People in line waiting for the Binax test. Photo by Lydia Chávez

While citywide positivity rates are just under 5 percent, the Latinx positivity rate at the 24th Street BART Plaza after seven days of testing is 11 percent, while the non-white positivity rate is 6 percent.

The high numbers indicate a continuing surge, researchers said.

So far, the research and testing campaign led by UCSF and the Latino Task Force has tested 4,553 residents and found 445 residents tested positive. Some 73 percent of those tested identified as Latinx.

We will be updating these numbers daily. The campaign is testing every day of the week, except Thursdays and Saturdays, starting at 9 a.m. The testing will run until Jan. 29.

Read More about the campaign

Read more about The Latino Task Force and the lead researcher

This article was supported in part by University of Southern California Annenberg and the USC Center of Health Data Fellowship.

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REPORTER. Annika Hom is our inequality reporter through our partnership with Report for America. Annika was born and raised in the Bay Area. She previously interned at SF Weekly and the Boston Globe where she focused on local news and immigration. She is a proud Chinese and Filipina American. She has a twin brother that (contrary to soap opera tropes) is not evil.

Follow her on Twitter at @AnnikaHom.

Founder/Executive Editor. I’ve been a Mission resident since 1998 and a professor emeritus at Berkeley’s J-school since 2019 when I retired. I got my start in newspapers at the Albuquerque Tribune in the city where I was born and raised. Like many local news outlets, The Tribune no longer exists. I left daily newspapers after working at The New York Times for the business, foreign and city desks. Lucky for all of us, it is still there.

As an old friend once pointed out, local has long been in my bones. My Master’s Project at Columbia, later published in New York Magazine, was on New York City’s experiment in community boards.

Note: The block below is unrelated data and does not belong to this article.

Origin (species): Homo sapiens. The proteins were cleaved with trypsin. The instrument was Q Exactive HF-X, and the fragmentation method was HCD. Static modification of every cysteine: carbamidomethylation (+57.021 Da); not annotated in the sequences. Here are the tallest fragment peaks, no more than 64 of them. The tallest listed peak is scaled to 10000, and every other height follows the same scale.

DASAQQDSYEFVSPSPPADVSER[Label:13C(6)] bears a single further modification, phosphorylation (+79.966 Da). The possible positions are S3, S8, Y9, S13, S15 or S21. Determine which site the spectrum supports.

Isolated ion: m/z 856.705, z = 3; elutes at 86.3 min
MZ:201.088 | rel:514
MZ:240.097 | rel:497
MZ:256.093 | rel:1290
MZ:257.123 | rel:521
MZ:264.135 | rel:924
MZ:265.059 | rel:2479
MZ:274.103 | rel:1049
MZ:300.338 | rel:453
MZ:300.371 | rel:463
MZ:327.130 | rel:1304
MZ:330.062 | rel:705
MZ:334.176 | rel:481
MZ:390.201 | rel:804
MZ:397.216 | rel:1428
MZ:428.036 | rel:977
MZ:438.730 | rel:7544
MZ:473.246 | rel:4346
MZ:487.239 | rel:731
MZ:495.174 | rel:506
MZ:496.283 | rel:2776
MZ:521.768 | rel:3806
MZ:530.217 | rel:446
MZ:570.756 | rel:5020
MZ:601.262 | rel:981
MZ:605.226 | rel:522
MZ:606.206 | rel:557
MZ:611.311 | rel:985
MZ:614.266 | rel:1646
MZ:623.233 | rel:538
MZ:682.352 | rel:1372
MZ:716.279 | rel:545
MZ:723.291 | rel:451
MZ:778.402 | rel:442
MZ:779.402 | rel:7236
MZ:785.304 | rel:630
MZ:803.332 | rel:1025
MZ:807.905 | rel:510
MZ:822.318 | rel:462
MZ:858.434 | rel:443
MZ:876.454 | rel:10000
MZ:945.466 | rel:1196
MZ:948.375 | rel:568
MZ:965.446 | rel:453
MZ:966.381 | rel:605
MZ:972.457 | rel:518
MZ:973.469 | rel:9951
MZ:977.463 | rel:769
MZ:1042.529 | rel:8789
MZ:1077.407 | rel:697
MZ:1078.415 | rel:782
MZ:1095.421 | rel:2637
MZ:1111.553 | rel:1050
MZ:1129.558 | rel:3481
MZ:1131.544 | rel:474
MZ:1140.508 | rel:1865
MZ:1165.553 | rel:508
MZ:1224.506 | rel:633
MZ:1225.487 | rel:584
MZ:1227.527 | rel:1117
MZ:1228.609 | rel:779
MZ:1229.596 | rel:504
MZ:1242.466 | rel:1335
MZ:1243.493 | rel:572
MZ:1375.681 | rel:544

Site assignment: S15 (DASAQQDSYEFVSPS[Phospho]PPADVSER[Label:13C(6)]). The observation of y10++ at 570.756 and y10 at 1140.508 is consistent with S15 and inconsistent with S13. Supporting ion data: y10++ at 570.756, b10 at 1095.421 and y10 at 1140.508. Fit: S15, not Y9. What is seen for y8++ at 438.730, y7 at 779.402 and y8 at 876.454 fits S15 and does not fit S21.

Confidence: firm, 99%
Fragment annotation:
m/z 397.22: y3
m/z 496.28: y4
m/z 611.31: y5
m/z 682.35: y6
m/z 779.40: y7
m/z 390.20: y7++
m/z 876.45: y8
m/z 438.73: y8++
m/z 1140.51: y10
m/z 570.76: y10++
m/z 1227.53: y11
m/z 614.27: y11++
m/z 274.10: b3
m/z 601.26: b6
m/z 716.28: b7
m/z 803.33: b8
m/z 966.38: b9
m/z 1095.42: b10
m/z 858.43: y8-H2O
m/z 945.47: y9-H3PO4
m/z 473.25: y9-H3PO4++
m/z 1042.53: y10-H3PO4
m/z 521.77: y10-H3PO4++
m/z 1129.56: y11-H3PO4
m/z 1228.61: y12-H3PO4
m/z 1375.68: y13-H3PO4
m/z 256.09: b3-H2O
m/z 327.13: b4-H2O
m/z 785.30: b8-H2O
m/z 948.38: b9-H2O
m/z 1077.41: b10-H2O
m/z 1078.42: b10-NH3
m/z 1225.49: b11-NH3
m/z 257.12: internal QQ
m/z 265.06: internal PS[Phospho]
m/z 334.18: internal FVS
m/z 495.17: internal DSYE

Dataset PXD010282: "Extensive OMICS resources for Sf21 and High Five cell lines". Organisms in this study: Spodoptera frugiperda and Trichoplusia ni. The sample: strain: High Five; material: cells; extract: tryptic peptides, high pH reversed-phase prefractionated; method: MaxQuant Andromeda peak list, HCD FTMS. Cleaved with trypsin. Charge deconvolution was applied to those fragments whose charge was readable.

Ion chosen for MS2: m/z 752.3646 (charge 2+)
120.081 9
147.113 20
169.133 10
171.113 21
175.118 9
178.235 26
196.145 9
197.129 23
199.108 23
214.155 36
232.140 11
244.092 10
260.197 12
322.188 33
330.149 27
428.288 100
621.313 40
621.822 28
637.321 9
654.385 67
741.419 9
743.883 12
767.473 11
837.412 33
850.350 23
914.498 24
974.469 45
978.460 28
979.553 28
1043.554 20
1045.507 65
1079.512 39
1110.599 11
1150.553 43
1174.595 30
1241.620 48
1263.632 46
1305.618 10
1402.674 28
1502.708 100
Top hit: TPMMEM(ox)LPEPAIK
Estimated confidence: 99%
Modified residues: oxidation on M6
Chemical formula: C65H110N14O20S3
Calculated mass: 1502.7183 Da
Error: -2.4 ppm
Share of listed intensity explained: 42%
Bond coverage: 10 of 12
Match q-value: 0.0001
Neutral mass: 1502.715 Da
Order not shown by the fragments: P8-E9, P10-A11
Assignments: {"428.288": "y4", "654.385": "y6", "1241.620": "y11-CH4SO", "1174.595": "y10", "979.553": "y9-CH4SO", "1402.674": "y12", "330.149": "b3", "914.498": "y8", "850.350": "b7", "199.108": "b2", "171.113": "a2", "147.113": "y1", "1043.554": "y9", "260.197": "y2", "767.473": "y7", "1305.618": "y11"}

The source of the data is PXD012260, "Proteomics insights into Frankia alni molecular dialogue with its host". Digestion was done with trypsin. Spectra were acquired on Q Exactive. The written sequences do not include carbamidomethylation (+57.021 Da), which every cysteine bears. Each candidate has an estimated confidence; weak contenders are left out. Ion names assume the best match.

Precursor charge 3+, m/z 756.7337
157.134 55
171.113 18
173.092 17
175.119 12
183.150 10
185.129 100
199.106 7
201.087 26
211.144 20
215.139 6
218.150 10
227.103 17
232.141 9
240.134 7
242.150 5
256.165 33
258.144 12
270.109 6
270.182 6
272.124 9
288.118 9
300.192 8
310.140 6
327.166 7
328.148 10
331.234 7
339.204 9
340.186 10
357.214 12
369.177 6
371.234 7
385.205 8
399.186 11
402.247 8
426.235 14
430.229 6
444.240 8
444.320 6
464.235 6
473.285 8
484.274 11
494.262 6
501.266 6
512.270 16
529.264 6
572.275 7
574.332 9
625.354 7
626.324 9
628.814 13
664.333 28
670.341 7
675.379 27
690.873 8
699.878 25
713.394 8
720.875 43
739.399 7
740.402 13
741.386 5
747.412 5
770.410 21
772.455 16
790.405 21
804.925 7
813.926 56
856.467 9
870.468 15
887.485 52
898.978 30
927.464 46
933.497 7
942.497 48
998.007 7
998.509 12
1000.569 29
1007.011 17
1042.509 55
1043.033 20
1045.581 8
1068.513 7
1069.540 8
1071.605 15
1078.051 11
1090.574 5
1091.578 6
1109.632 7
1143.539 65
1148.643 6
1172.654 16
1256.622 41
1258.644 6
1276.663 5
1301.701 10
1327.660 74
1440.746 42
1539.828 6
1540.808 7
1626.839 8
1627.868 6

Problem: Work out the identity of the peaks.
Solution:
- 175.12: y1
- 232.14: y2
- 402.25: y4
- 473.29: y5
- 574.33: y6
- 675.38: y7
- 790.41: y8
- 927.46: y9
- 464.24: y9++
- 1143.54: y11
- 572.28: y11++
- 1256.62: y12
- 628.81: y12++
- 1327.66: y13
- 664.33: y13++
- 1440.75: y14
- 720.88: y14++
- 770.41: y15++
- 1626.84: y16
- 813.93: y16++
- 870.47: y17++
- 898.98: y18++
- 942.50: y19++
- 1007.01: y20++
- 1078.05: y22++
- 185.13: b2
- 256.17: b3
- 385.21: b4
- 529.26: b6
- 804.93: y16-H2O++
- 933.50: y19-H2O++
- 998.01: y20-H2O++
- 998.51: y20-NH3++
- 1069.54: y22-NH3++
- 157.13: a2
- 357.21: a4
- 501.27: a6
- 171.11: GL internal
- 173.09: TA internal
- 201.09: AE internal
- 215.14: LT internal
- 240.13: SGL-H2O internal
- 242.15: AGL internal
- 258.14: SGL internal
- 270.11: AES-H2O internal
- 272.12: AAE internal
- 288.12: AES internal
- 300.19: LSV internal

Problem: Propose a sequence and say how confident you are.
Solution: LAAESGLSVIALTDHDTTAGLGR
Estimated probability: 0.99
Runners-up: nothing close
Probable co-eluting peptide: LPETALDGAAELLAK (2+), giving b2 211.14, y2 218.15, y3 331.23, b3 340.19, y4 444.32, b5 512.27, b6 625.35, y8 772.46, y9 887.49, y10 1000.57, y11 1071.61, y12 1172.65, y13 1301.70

Right now I'm trying to figure out how you make that long-held interest in local news sustainable. The answer continues to elude me.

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  1. Aren’t people who are turning up for tests likely to believe that they are infected?

    In other areas, some people who are just phobic about it (e.g hypochondriac) will be tested (although they have neither symptoms nor probable exposure). So, I would think, that this would push down the percentage.

    But in the Mission, people don’t have the luxury of taking a test unless there is a probable reason to worry. So the rate will be higher.

    Then there are the other socioeconomic and cultural factors that could lead to a higher rate.

    Am I wrong?

  2. Does this testing lead to contact tracing and isolation for those who test positive? Or was that but a pop up, pilot project?

    1. Prior articles explained the Latino Task Force group calls a person with their results, they’re instructed to quarantine and they’re offered help like gift cards to order a delivery of groceries, etc.

  3. only, what the PC crowd calls Latinx get tested?
    what about the indigenous/native american/first nation residents?
    many of those perceived as latin are not latin but members of different maya people (from central america and mexico) who often don’t speak spanish (a latin language) at all or only rudimentary.
    if you want to be oh so PC with your stupid Latinx thing then don’t call those people that designation.

  4. The term Latinx didn’t exist a year ago and should never have been invented. Use it only for Hispanic sex acts. You already have Hispanic for gender neutral, Latino for males and Latino for females, get a clue.

    1. Above I erred when I wrote “Latino for females” when I meant to type “Latina for females.”

      Sorry about that.